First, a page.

This consistent statutory interpretation changed suddenly in July 2016, when, without notice, hearing or public comment, Attorney General Maura Healey issued what she called an Enforcement Notice, which defined further what the terms “copy and duplicate” mean in G.L. c. 140. According to the notice, copy includes firearms whose “internal functioning components are substantially similar in construction and configuration” to the enumerated firearms, as well as other firearms that have interchangeable receivers. The attorney general announced the notice at a press conference and warned that violating the statute, as defined by the notice, carries criminal penalties, as well as the threat of G.L. c. 93A enforcement.
Upon receiving the notice in the mail, the licensed retailers realized that the notice expanded the law’s scope far beyond how stores and individuals had interpreted it for nearly two decades. The stores also had a number of questions concerning its application to various types of firearms, so they called and wrote the Attorney General’s Office to ask if the notice applied to specific firearms. Many faced no luck. In most instances, they were told to “use their best judgment,” a disconcerting response by the drafter and chief law enforcement officer of the commonwealth. If the Attorney General’s Office could not tell how to apply the law to specific firearms, how could the law-abiding public know how to conform their conduct to the law?
Constitutional principles affect regulatory efforts
One of the fundamental principles of our criminal laws is that persons subject to the law’s application need to know what conduct is prohibited. Unduly vague laws run afoul of this principle in at least two respects: First, vague laws prevent those affected from conforming their conduct to the law. Second, vague laws allow enforcers to interpret and apply the laws unevenly and perhaps discriminatorily against individuals, groups, or classes of disfavored citizens.5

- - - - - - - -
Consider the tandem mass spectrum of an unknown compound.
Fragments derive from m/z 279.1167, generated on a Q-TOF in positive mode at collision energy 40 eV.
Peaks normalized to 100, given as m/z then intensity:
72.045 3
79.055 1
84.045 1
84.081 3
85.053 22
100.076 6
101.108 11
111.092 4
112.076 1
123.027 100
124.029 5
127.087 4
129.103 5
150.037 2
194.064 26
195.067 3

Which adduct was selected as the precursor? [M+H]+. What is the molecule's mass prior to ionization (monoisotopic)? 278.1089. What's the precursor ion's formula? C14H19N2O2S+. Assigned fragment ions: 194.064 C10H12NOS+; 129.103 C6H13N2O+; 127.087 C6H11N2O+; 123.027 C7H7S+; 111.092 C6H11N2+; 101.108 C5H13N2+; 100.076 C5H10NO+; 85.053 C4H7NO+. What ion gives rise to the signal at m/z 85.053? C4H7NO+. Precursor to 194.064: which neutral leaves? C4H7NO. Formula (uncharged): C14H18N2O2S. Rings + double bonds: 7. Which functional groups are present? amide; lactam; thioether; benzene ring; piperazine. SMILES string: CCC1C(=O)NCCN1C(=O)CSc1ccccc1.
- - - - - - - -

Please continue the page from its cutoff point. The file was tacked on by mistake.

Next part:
Drawing on these principles, several store owners and the National Shooting Sports Foundation (NSSF) brought a due process challenge to Attorney General Healey’s July 2016 enforcement notice. The complaint alleged that the notice was too vague to apply properly and described how the notice’s new definition presented a conundrum to manufacturers and retailers trying to decide what firearms fell under its scope. Read broadly, “substantially similar” operating systems could mean that all semi-automatic rifles were now outlawed because the three basic operating systems are arguably similar on basic physics principles. In addition, store owners were unable to determine whether certain firearms types had a “substantially similar” operating system to the enumerated firearms depending on the interpretation of what “substantially similar” meant.
The Attorney General’s Office moved to dismiss the complaint on various technical grounds, including the inability to make a facial due process challenge outside of the First Amendment, and that the 11th Amendment allegedly barred the claim.